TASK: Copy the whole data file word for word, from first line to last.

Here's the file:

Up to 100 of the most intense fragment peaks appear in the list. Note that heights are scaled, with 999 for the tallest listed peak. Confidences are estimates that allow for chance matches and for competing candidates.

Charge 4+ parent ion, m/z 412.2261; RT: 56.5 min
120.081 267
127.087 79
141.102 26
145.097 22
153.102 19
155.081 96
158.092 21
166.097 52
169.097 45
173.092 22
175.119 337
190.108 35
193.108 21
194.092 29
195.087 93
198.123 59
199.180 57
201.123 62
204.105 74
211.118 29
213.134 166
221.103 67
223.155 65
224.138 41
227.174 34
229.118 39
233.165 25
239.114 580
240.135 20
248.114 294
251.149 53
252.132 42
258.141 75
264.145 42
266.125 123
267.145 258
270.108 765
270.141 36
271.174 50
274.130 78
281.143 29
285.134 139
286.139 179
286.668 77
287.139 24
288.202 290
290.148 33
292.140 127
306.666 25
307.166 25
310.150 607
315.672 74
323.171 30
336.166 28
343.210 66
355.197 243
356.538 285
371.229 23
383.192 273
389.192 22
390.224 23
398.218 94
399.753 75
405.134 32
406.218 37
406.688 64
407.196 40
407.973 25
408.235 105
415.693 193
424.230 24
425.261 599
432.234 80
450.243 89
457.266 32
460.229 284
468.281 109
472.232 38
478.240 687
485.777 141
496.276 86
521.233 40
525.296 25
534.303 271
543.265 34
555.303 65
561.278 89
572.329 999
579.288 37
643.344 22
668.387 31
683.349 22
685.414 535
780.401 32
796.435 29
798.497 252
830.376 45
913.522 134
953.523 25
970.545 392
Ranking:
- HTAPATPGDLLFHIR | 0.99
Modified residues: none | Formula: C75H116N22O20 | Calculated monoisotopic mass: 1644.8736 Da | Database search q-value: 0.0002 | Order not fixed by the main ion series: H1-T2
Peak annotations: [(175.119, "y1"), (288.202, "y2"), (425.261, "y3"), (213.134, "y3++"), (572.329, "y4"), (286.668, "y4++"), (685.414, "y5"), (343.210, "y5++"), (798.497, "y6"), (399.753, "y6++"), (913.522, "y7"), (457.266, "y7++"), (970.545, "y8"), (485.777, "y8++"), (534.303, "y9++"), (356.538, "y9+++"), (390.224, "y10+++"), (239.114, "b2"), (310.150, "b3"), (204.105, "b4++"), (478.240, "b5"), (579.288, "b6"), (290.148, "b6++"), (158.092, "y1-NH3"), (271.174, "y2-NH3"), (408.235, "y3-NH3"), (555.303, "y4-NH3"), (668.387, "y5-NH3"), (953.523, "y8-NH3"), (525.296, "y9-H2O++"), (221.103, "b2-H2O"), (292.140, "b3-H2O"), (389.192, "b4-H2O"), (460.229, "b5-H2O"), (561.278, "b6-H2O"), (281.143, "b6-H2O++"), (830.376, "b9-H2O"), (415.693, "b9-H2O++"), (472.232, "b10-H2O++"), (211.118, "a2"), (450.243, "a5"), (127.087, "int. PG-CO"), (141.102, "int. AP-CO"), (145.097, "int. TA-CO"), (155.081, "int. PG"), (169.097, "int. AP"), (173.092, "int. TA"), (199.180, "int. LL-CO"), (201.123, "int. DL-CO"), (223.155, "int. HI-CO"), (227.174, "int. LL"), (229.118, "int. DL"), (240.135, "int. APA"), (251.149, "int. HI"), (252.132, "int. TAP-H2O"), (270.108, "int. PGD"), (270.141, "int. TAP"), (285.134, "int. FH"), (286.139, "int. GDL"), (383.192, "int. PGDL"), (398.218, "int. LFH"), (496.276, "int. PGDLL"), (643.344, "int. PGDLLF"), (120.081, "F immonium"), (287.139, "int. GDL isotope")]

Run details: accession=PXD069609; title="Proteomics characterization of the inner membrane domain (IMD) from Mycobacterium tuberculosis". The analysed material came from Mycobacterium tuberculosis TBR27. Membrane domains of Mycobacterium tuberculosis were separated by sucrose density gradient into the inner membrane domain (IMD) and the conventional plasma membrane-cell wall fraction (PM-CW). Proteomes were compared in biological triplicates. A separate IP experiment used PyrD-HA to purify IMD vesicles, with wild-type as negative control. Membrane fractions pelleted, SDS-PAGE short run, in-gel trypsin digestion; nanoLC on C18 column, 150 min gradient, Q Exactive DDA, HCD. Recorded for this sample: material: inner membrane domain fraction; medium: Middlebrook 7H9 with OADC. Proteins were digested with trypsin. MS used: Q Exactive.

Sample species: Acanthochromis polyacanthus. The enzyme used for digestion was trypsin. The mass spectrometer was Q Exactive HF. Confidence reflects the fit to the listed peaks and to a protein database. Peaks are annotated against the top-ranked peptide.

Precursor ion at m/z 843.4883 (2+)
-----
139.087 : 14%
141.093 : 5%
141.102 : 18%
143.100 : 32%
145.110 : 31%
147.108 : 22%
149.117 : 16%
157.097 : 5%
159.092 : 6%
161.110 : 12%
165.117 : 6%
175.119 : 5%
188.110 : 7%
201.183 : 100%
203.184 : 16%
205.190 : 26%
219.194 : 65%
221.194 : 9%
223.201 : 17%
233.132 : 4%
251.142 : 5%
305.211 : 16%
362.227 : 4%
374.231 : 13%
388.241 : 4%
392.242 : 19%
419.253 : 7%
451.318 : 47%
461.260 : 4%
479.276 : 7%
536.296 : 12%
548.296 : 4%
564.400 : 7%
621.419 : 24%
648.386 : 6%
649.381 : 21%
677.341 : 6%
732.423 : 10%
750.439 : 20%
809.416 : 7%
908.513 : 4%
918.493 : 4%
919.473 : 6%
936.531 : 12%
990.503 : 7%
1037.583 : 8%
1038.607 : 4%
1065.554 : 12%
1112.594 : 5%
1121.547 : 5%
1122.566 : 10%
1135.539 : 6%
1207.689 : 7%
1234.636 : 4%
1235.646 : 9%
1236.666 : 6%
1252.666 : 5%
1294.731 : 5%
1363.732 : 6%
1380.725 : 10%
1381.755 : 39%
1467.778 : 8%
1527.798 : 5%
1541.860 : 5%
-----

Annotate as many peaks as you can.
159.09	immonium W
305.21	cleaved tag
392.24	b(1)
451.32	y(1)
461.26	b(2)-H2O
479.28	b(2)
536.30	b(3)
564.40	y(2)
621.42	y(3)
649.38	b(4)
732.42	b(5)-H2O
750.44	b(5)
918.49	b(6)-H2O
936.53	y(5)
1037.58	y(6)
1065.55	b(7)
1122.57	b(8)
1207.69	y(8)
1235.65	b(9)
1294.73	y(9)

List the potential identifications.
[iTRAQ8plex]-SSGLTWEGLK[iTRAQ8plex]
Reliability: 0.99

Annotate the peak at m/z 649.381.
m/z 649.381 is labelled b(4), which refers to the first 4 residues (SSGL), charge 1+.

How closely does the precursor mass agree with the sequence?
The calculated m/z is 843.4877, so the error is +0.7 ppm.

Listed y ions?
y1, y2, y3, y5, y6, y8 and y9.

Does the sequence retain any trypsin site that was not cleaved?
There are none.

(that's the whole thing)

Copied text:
Up to 100 of the most intense fragment peaks appear in the list. Note that heights are scaled, with 999 for the tallest listed peak. Confidences are estimates that allow for chance matches and for competing candidates.

Charge 4+ parent ion, m/z 412.2261; RT: 56.5 min
120.081 267
127.087 79
141.102 26
145.097 22
153.102 19
155.081 96
158.092 21
166.097 52
169.097 45
173.092 22
175.119 337
190.108 35
193.108 21
194.092 29
195.087 93
198.123 59
199.180 57
201.123 62
204.105 74
211.118 29
213.134 166
221.103 67
223.155 65
224.138 41
227.174 34
229.118 39
233.165 25
239.114 580
240.135 20
248.114 294
251.149 53
252.132 42
258.141 75
264.145 42
266.125 123
267.145 258
270.108 765
270.141 36
271.174 50
274.130 78
281.143 29
285.134 139
286.139 179
286.668 77
287.139 24
288.202 290
290.148 33
292.140 127
306.666 25
307.166 25
310.150 607
315.672 74
323.171 30
336.166 28
343.210 66
355.197 243
356.538 285
371.229 23
383.192 273
389.192 22
390.224 23
398.218 94
399.753 75
405.134 32
406.218 37
406.688 64
407.196 40
407.973 25
408.235 105
415.693 193
424.230 24
425.261 599
432.234 80
450.243 89
457.266 32
460.229 284
468.281 109
472.232 38
478.240 687
485.777 141
496.276 86
521.233 40
525.296 25
534.303 271
543.265 34
555.303 65
561.278 89
572.329 999
579.288 37
643.344 22
668.387 31
683.349 22
685.414 535
780.401 32
796.435 29
798.497 252
830.376 45
913.522 134
953.523 25
970.545 392
Ranking:
- HTAPATPGDLLFHIR | 0.99
Modified residues: none | Formula: C75H116N22O20 | Calculated monoisotopic mass: 1644.8736 Da | Database search q-value: 0.0002 | Order not fixed by the main ion series: H1-T2
Peak annotations: [(175.119, "y1"), (288.202, "y2"), (425.261, "y3"), (213.134, "y3++"), (572.329, "y4"), (286.668, "y4++"), (685.414, "y5"), (343.210, "y5++"), (798.497, "y6"), (399.753, "y6++"), (913.522, "y7"), (457.266, "y7++"), (970.545, "y8"), (485.777, "y8++"), (534.303, "y9++"), (356.538, "y9+++"), (390.224, "y10+++"), (239.114, "b2"), (310.150, "b3"), (204.105, "b4++"), (478.240, "b5"), (579.288, "b6"), (290.148, "b6++"), (158.092, "y1-NH3"), (271.174, "y2-NH3"), (408.235, "y3-NH3"), (555.303, "y4-NH3"), (668.387, "y5-NH3"), (953.523, "y8-NH3"), (525.296, "y9-H2O++"), (221.103, "b2-H2O"), (292.140, "b3-H2O"), (389.192, "b4-H2O"), (460.229, "b5-H2O"), (561.278, "b6-H2O"), (281.143, "b6-H2O++"), (830.376, "b9-H2O"), (415.693, "b9-H2O++"), (472.232, "b10-H2O++"), (211.118, "a2"), (450.243, "a5"), (127.087, "int. PG-CO"), (141.102, "int. AP-CO"), (145.097, "int. TA-CO"), (155.081, "int. PG"), (169.097, "int. AP"), (173.092, "int. TA"), (199.180, "int. LL-CO"), (201.123, "int. DL-CO"), (223.155, "int. HI-CO"), (227.174, "int. LL"), (229.118, "int. DL"), (240.135, "int. APA"), (251.149, "int. HI"), (252.132, "int. TAP-H2O"), (270.108, "int. PGD"), (270.141, "int. TAP"), (285.134, "int. FH"), (286.139, "int. GDL"), (383.192, "int. PGDL"), (398.218, "int. LFH"), (496.276, "int. PGDLL"), (643.344, "int. PGDLLF"), (120.081, "F immonium"), (287.139, "int. GDL isotope")]

Run details: accession=PXD069609; title="Proteomics characterization of the inner membrane domain (IMD) from Mycobacterium tuberculosis". The analysed material came from Mycobacterium tuberculosis TBR27. Membrane domains of Mycobacterium tuberculosis were separated by sucrose density gradient into the inner membrane domain (IMD) and the conventional plasma membrane-cell wall fraction (PM-CW). Proteomes were compared in biological triplicates. A separate IP experiment used PyrD-HA to purify IMD vesicles, with wild-type as negative control. Membrane fractions pelleted, SDS-PAGE short run, in-gel trypsin digestion; nanoLC on C18 column, 150 min gradient, Q Exactive DDA, HCD. Recorded for this sample: material: inner membrane domain fraction; medium: Middlebrook 7H9 with OADC. Proteins were digested with trypsin. MS used: Q Exactive.

Sample species: Acanthochromis polyacanthus. The enzyme used for digestion was trypsin. The mass spectrometer was Q Exactive HF. Confidence reflects the fit to the listed peaks and to a protein database. Peaks are annotated against the top-ranked peptide.

Precursor ion at m/z 843.4883 (2+)
-----
139.087 : 14%
141.093 : 5%
141.102 : 18%
143.100 : 32%
145.110 : 31%
147.108 : 22%
149.117 : 16%
157.097 : 5%
159.092 : 6%
161.110 : 12%
165.117 : 6%
175.119 : 5%
188.110 : 7%
201.183 : 100%
203.184 : 16%
205.190 : 26%
219.194 : 65%
221.194 : 9%
223.201 : 17%
233.132 : 4%
251.142 : 5%
305.211 : 16%
362.227 : 4%
374.231 : 13%
388.241 : 4%
392.242 : 19%
419.253 : 7%
451.318 : 47%
461.260 : 4%
479.276 : 7%
536.296 : 12%
548.296 : 4%
564.400 : 7%
621.419 : 24%
648.386 : 6%
649.381 : 21%
677.341 : 6%
732.423 : 10%
750.439 : 20%
809.416 : 7%
908.513 : 4%
918.493 : 4%
919.473 : 6%
936.531 : 12%
990.503 : 7%
1037.583 : 8%
1038.607 : 4%
1065.554 : 12%
1112.594 : 5%
1121.547 : 5%
1122.566 : 10%
1135.539 : 6%
1207.689 : 7%
1234.636 : 4%
1235.646 : 9%
1236.666 : 6%
1252.666 : 5%
1294.731 : 5%
1363.732 : 6%
1380.725 : 10%
1381.755 : 39%
1467.778 : 8%
1527.798 : 5%
1541.860 : 5%
-----

Annotate as many peaks as you can.
159.09	immonium W
305.21	cleaved tag
392.24	b(1)
451.32	y(1)
461.26	b(2)-H2O
479.28	b(2)
536.30	b(3)
564.40	y(2)
621.42	y(3)
649.38	b(4)
732.42	b(5)-H2O
750.44	b(5)
918.49	b(6)-H2O
936.53	y(5)
1037.58	y(6)
1065.55	b(7)
1122.57	b(8)
1207.69	y(8)
1235.65	b(9)
1294.73	y(9)

List the potential identifications.
[iTRAQ8plex]-SSGLTWEGLK[iTRAQ8plex]
Reliability: 0.99

Annotate the peak at m/z 649.381.
m/z 649.381 is labelled b(4), which refers to the first 4 residues (SSGL), charge 1+.

How closely does the precursor mass agree with the sequence?
The calculated m/z is 843.4877, so the error is +0.7 ppm.

Listed y ions?
y1, y2, y3, y5, y6, y8 and y9.

Does the sequence retain any trypsin site that was not cleaved?
There are none.